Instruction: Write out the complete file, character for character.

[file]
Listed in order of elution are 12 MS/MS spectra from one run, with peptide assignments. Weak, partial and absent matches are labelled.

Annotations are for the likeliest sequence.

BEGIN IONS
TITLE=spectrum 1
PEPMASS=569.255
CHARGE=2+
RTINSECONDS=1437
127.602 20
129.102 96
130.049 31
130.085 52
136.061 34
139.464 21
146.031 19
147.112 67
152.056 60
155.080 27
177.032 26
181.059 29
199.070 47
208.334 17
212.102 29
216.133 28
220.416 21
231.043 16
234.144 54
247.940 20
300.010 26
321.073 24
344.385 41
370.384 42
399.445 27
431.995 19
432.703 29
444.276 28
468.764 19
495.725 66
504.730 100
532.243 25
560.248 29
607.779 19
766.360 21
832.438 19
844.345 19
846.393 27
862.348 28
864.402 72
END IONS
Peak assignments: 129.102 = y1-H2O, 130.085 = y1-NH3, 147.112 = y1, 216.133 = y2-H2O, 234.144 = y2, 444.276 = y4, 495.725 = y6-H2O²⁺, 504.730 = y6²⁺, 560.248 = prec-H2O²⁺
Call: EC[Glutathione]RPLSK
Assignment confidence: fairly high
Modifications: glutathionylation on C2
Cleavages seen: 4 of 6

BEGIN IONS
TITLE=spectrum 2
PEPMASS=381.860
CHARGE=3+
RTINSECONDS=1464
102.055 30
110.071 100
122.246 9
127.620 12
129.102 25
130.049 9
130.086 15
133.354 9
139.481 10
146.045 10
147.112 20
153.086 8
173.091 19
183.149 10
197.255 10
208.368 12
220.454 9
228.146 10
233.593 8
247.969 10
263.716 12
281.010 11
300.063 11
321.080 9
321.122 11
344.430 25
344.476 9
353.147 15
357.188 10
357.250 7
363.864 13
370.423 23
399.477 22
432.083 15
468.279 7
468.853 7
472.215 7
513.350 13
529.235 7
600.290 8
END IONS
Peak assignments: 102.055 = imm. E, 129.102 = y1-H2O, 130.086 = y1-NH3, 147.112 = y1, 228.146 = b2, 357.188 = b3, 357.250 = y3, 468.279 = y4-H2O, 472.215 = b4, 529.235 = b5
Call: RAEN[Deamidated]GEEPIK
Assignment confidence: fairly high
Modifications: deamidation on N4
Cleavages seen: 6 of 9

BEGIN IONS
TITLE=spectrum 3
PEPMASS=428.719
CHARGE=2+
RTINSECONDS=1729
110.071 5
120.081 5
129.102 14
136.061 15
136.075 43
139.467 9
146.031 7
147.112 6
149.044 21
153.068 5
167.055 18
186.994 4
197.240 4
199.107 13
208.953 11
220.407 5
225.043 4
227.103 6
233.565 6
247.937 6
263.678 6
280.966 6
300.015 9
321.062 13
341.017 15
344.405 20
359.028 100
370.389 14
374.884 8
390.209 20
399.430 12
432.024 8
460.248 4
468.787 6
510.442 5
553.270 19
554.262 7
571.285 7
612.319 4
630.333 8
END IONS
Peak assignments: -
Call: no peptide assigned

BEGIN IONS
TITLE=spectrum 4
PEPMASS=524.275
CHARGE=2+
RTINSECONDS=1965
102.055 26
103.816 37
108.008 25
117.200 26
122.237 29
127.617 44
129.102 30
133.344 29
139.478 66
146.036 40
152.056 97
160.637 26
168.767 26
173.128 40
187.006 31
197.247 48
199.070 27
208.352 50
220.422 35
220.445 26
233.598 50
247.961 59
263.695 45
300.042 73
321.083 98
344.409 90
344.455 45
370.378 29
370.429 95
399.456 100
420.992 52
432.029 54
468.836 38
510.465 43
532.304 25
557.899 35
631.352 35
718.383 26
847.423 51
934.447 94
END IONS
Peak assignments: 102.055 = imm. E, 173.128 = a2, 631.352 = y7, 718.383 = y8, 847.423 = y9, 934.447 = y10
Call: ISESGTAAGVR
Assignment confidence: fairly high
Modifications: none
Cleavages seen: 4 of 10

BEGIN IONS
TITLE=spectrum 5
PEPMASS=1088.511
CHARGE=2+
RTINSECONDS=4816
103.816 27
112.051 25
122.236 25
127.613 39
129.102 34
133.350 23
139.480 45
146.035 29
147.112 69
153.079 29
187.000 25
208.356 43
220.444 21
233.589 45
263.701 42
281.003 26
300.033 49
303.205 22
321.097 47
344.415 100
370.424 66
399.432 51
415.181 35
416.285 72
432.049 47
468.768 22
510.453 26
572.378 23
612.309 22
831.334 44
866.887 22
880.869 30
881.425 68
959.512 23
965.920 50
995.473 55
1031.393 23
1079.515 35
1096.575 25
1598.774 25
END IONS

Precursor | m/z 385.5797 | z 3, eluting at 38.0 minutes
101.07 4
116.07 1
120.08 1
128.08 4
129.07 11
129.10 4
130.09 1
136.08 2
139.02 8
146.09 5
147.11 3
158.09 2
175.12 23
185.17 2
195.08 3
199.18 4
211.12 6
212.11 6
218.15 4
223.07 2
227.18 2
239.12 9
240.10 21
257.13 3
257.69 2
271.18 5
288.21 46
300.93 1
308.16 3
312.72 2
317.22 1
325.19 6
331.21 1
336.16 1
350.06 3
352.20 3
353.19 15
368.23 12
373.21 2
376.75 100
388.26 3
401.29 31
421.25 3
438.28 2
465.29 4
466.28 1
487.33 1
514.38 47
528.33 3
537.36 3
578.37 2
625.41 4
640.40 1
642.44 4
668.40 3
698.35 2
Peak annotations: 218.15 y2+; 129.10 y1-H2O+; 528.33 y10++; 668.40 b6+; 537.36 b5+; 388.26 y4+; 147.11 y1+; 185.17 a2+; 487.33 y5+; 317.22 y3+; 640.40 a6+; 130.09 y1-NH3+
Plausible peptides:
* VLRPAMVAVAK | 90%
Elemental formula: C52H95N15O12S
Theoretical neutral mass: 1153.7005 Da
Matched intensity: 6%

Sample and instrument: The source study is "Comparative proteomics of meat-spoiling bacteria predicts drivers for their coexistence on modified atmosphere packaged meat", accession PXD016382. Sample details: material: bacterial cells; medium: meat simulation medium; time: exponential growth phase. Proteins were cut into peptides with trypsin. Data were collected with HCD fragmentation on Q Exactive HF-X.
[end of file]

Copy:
Listed in order of elution are 12 MS/MS spectra from one run, with peptide assignments. Weak, partial and absent matches are labelled.

Annotations are for the likeliest sequence.

BEGIN IONS
TITLE=spectrum 1
PEPMASS=569.255
CHARGE=2+
RTINSECONDS=1437
127.602 20
129.102 96
130.049 31
130.085 52
136.061 34
139.464 21
146.031 19
147.112 67
152.056 60
155.080 27
177.032 26
181.059 29
199.070 47
208.334 17
212.102 29
216.133 28
220.416 21
231.043 16
234.144 54
247.940 20
300.010 26
321.073 24
344.385 41
370.384 42
399.445 27
431.995 19
432.703 29
444.276 28
468.764 19
495.725 66
504.730 100
532.243 25
560.248 29
607.779 19
766.360 21
832.438 19
844.345 19
846.393 27
862.348 28
864.402 72
END IONS
Peak assignments: 129.102 = y1-H2O, 130.085 = y1-NH3, 147.112 = y1, 216.133 = y2-H2O, 234.144 = y2, 444.276 = y4, 495.725 = y6-H2O²⁺, 504.730 = y6²⁺, 560.248 = prec-H2O²⁺
Call: EC[Glutathione]RPLSK
Assignment confidence: fairly high
Modifications: glutathionylation on C2
Cleavages seen: 4 of 6

BEGIN IONS
TITLE=spectrum 2
PEPMASS=381.860
CHARGE=3+
RTINSECONDS=1464
102.055 30
110.071 100
122.246 9
127.620 12
129.102 25
130.049 9
130.086 15
133.354 9
139.481 10
146.045 10
147.112 20
153.086 8
173.091 19
183.149 10
197.255 10
208.368 12
220.454 9
228.146 10
233.593 8
247.969 10
263.716 12
281.010 11
300.063 11
321.080 9
321.122 11
344.430 25
344.476 9
353.147 15
357.188 10
357.250 7
363.864 13
370.423 23
399.477 22
432.083 15
468.279 7
468.853 7
472.215 7
513.350 13
529.235 7
600.290 8
END IONS
Peak assignments: 102.055 = imm. E, 129.102 = y1-H2O, 130.086 = y1-NH3, 147.112 = y1, 228.146 = b2, 357.188 = b3, 357.250 = y3, 468.279 = y4-H2O, 472.215 = b4, 529.235 = b5
Call: RAEN[Deamidated]GEEPIK
Assignment confidence: fairly high
Modifications: deamidation on N4
Cleavages seen: 6 of 9

BEGIN IONS
TITLE=spectrum 3
PEPMASS=428.719
CHARGE=2+
RTINSECONDS=1729
110.071 5
120.081 5
129.102 14
136.061 15
136.075 43
139.467 9
146.031 7
147.112 6
149.044 21
153.068 5
167.055 18
186.994 4
197.240 4
199.107 13
208.953 11
220.407 5
225.043 4
227.103 6
233.565 6
247.937 6
263.678 6
280.966 6
300.015 9
321.062 13
341.017 15
344.405 20
359.028 100
370.389 14
374.884 8
390.209 20
399.430 12
432.024 8
460.248 4
468.787 6
510.442 5
553.270 19
554.262 7
571.285 7
612.319 4
630.333 8
END IONS
Peak assignments: -
Call: no peptide assigned

BEGIN IONS
TITLE=spectrum 4
PEPMASS=524.275
CHARGE=2+
RTINSECONDS=1965
102.055 26
103.816 37
108.008 25
117.200 26
122.237 29
127.617 44
129.102 30
133.344 29
139.478 66
146.036 40
152.056 97
160.637 26
168.767 26
173.128 40
187.006 31
197.247 48
199.070 27
208.352 50
220.422 35
220.445 26
233.598 50
247.961 59
263.695 45
300.042 73
321.083 98
344.409 90
344.455 45
370.378 29
370.429 95
399.456 100
420.992 52
432.029 54
468.836 38
510.465 43
532.304 25
557.899 35
631.352 35
718.383 26
847.423 51
934.447 94
END IONS
Peak assignments: 102.055 = imm. E, 173.128 = a2, 631.352 = y7, 718.383 = y8, 847.423 = y9, 934.447 = y10
Call: ISESGTAAGVR
Assignment confidence: fairly high
Modifications: none
Cleavages seen: 4 of 10

BEGIN IONS
TITLE=spectrum 5
PEPMASS=1088.511
CHARGE=2+
RTINSECONDS=4816
103.816 27
112.051 25
122.236 25
127.613 39
129.102 34
133.350 23
139.480 45
146.035 29
147.112 69
153.079 29
187.000 25
208.356 43
220.444 21
233.589 45
263.701 42
281.003 26
300.033 49
303.205 22
321.097 47
344.415 100
370.424 66
399.432 51
415.181 35
416.285 72
432.049 47
468.768 22
510.453 26
572.378 23
612.309 22
831.334 44
866.887 22
880.869 30
881.425 68
959.512 23
965.920 50
995.473 55
1031.393 23
1079.515 35
1096.575 25
1598.774 25
END IONS

Precursor | m/z 385.5797 | z 3, eluting at 38.0 minutes
101.07 4
116.07 1
120.08 1
128.08 4
129.07 11
129.10 4
130.09 1
136.08 2
139.02 8
146.09 5
147.11 3
158.09 2
175.12 23
185.17 2
195.08 3
199.18 4
211.12 6
212.11 6
218.15 4
223.07 2
227.18 2
239.12 9
240.10 21
257.13 3
257.69 2
271.18 5
288.21 46
300.93 1
308.16 3
312.72 2
317.22 1
325.19 6
331.21 1
336.16 1
350.06 3
352.20 3
353.19 15
368.23 12
373.21 2
376.75 100
388.26 3
401.29 31
421.25 3
438.28 2
465.29 4
466.28 1
487.33 1
514.38 47
528.33 3
537.36 3
578.37 2
625.41 4
640.40 1
642.44 4
668.40 3
698.35 2
Peak annotations: 218.15 y2+; 129.10 y1-H2O+; 528.33 y10++; 668.40 b6+; 537.36 b5+; 388.26 y4+; 147.11 y1+; 185.17 a2+; 487.33 y5+; 317.22 y3+; 640.40 a6+; 130.09 y1-NH3+
Plausible peptides:
* VLRPAMVAVAK | 90%
Elemental formula: C52H95N15O12S
Theoretical neutral mass: 1153.7005 Da
Matched intensity: 6%

Sample and instrument: The source study is "Comparative proteomics of meat-spoiling bacteria predicts drivers for their coexistence on modified atmosphere packaged meat", accession PXD016382. Sample details: material: bacterial cells; medium: meat simulation medium; time: exponential growth phase. Proteins were cut into peptides with trypsin. Data were collected with HCD fragmentation on Q Exactive HF-X.